Utility infielder: Horace Clarke (Virgin Islands)
He's a good guy to use as a pinch-runner.
Fourth outfielder: Bobby Thomson (Scotland)
"The Giants win the pennant! The Giants win the pennant! The Giants win the pennant! And they're going crazy. They're going crazy. Woo-hoo!"
He's a defensive marvel. And in 2014, he hit 21 home runs.
Grant Balfour (Australia): He had four or five superb years in the bullpen, and has one of the greatest ever pitching names.
Moe Drabowsky (Poland): As Mike Royko once wrote, "Drawbowsky is still considered the best pitcher that Ozanna, Poland, ever produced."
Julio Bonetti (Italy): Bonetti pitched two years for the St. Louis Browns in the late 1930s. He's the second player born in Italy to play in the Majors (after Lou Polli) and he reportedly had a dazzling sinker. He didn't show it much in the big leagues, but he was better than Polli.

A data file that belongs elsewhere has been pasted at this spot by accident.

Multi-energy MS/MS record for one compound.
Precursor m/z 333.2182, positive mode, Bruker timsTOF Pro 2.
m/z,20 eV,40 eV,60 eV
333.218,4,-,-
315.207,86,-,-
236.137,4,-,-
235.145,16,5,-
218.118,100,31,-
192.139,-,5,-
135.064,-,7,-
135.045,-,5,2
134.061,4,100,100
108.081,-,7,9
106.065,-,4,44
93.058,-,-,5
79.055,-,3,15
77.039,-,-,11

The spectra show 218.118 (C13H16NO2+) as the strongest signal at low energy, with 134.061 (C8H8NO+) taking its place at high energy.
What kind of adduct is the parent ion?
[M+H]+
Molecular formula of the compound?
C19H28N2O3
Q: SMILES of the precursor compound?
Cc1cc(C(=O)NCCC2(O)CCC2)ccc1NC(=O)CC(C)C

Bobby Chouinard (Philippines): He had a couple of good years with Arizona and Colorado.
Closer: Mariano Rivera (Panama)
OK, here's what I had originally: Kim closing out games. That way I could have Panama's Rod Carew at second base. I was all set to do it, figuring that while Kim had some rather famous blow-ups in his postseason career, he was a good reliever for four or so years -- lots of strikeouts -- and I figured that this team shouldn't have that many close leads to protect. But then I looked at the rest of my bullpen, and I thought about blowing game after game, and I switched it around to at least have Rivera at the end.
Bruce Bochy (France): Nice bonus, to have one of the all-time great managers be born in France. This means passing on pitcher Charlie Lea, but we have a future Hall of Famer to manager the ballclub.
Here were my toughest choices -- you decide:
Tough choice No. 1: Putting Hubbard at second.
As mentioned, I did this to shift things around and have Rivera close out games. My other option was to have Carew at second, but with Kim at closer.
Tough choice No. 2: The Cabrera-Martinez combination.